Page:American History Told by Contemporaries, v2.djvu/634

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211. A Review of the War (1780-1781)

Madison was at this time a young Virginian, recently graduated from Princeton College; later he became member of Congress, secretary of state, and president. — Bibliography of Madison: Rives, James Madison; Winsor, Narrative and Critical History, VII, 315; Foster, Presidential Administrations, 12-15. — Bibliography of the southern campaigns: Winsor, Narrative and Critical History, VI, 519-555; G. W. Greene, Nathanael Greene ; Channing and Hart, Guide, § 140.

Philadelphia, July 7, 1781. . . .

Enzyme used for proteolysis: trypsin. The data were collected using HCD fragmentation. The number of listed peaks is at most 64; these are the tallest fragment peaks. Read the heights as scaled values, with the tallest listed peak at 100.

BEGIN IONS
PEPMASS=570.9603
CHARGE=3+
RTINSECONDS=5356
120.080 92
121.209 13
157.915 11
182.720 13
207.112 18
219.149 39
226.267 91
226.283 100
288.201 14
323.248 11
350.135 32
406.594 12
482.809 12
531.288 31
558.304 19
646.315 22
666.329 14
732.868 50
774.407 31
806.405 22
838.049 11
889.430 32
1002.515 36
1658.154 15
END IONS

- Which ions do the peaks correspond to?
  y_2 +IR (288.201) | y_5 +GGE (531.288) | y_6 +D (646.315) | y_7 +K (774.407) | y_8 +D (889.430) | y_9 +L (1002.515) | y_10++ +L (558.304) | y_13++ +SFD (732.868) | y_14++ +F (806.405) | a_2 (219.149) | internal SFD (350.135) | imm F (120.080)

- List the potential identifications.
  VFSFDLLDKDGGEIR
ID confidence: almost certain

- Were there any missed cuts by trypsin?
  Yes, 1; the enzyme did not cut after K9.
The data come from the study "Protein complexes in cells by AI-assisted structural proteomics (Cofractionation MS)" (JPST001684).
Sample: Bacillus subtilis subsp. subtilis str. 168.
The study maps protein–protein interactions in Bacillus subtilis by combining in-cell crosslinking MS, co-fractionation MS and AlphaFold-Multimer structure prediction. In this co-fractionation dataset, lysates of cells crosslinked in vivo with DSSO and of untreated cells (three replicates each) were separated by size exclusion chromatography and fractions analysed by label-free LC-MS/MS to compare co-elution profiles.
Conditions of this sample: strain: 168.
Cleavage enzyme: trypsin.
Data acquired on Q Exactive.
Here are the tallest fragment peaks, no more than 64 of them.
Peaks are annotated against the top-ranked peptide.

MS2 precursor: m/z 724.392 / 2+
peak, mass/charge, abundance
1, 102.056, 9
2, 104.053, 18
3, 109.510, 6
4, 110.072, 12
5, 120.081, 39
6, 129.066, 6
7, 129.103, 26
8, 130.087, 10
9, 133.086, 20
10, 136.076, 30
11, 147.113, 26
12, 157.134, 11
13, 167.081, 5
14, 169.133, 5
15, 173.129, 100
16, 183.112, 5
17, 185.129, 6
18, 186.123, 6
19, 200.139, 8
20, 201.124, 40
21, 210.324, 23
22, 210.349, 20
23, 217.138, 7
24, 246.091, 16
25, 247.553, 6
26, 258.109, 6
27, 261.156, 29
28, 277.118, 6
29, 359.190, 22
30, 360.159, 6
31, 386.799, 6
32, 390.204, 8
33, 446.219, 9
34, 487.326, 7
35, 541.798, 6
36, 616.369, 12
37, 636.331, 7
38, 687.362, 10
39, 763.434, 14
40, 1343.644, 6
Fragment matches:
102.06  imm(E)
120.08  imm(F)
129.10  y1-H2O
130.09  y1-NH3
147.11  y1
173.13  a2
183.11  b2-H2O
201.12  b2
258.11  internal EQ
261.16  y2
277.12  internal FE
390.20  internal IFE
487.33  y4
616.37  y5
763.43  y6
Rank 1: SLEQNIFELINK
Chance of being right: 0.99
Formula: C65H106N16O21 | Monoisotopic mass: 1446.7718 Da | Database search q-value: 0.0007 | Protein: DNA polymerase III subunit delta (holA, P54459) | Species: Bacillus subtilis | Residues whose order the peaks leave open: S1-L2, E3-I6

THE insuperable difficulties which opposed a general conquest of America seemed as early as the year 1779 to have been felt by the enemy, and to have led them into the scheme of directing their operations and views against the Southern States only. Clinton accordingly removed with the principal part of his force from New York to South Carolina, and laid siege to Charleston, which, after an honorable resistance, was compelled to surrender to a superiority of force. Our loss in men, besides the inhabitants of the town, was not less than two thousand. Clinton returned to New York. Cornwallis was left with about five thousand troops to pursue his conquests. General Gates was appointed to the command of the Southern department, in place of Lincoln, who commanded in Charleston at the time of its capitulation. He met Cornwallis on the 16th of August, 1780, near Camden, in the upper part of South Carolina and on the border of North Carolina. A general action ensued, in which the American troops were defeated with considerable loss, though not without making the enemy pay a good price for their victory. Cornwallis continued his progress into North Carolina, but afterwards retreated to Camden. The defeat of Gates was followed by so general a clamor against him, that it was judged expedient to recall him. Greene was sent to succeed in the command. About the time of his arrival at the army, Cornwallis, having been rein-